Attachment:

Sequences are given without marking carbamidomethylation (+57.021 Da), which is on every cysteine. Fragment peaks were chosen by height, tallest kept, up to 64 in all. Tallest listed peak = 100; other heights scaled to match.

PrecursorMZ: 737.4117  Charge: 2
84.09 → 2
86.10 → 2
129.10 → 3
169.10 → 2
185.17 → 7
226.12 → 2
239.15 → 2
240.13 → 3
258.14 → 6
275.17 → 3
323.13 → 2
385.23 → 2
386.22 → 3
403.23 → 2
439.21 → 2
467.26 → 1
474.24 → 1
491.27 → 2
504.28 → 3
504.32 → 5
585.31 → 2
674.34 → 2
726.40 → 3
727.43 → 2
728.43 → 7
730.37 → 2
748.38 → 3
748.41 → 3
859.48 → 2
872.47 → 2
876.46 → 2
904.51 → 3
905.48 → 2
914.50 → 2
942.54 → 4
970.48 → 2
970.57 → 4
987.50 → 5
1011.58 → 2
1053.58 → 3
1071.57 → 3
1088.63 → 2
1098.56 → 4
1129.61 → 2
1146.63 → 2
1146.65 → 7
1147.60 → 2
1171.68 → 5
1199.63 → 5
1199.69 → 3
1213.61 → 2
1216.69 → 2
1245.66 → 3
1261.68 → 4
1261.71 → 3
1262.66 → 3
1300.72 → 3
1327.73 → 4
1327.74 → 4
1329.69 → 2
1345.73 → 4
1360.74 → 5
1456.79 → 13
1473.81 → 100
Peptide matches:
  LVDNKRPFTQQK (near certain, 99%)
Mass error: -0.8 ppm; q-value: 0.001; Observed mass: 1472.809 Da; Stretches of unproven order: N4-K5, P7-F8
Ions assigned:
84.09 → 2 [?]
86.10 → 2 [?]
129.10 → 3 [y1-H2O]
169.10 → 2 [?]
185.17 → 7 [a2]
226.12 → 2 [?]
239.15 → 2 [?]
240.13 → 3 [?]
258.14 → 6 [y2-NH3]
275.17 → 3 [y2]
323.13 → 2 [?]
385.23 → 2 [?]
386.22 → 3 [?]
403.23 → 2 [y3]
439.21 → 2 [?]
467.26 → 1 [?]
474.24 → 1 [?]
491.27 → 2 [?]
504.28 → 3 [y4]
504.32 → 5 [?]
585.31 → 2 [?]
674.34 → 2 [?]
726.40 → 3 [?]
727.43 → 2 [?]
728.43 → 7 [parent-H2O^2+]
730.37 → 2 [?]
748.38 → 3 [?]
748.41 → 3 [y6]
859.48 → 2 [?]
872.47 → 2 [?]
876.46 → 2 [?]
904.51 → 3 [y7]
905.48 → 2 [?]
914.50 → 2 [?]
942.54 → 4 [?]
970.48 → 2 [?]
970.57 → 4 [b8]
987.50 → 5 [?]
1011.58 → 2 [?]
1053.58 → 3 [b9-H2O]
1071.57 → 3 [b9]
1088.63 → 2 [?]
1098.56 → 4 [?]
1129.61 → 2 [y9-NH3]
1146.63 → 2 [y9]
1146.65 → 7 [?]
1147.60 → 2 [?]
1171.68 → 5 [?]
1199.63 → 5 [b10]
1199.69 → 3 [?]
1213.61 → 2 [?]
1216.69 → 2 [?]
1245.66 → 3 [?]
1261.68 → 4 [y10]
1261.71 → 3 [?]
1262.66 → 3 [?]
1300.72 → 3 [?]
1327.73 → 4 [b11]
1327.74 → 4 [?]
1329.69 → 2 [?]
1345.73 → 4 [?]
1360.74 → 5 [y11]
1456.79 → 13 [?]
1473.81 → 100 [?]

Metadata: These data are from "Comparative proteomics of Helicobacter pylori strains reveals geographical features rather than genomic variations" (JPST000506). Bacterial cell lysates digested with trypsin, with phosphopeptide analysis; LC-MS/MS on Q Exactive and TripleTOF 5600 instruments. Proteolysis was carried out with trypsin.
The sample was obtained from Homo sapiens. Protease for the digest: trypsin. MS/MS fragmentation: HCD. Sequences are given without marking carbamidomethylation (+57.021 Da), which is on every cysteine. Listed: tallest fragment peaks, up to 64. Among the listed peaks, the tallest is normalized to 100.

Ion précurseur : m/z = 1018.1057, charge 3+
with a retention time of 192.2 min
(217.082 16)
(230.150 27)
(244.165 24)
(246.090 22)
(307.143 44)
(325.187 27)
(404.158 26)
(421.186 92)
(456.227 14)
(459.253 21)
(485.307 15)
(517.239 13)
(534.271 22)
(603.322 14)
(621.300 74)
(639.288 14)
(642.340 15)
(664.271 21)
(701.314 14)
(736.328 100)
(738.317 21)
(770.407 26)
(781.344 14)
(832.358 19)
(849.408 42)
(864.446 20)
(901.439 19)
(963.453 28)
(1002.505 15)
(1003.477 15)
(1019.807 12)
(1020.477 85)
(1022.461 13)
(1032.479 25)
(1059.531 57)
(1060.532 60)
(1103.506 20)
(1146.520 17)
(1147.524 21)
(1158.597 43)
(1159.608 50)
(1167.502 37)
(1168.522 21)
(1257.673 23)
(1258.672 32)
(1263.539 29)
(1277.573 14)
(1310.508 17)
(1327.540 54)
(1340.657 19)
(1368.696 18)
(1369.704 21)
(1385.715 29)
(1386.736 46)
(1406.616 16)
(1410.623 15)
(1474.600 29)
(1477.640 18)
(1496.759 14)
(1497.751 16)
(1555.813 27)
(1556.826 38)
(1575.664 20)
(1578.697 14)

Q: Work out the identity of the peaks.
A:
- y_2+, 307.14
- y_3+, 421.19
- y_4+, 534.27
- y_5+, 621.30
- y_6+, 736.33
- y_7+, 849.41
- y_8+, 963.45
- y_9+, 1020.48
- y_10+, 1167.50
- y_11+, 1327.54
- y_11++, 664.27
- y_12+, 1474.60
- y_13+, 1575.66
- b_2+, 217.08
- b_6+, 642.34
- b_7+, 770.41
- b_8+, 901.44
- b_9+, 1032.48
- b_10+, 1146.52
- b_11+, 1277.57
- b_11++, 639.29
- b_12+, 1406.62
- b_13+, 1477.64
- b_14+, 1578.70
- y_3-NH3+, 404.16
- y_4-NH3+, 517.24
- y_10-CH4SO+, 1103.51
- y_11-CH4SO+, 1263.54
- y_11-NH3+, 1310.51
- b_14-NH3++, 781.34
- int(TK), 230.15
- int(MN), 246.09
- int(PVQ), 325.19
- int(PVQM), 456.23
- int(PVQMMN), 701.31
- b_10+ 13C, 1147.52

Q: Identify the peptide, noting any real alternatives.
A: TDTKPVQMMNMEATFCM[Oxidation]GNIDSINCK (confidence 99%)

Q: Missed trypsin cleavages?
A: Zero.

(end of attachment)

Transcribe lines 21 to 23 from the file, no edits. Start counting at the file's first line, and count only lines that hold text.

504.28 → 3
504.32 → 5
585.31 → 2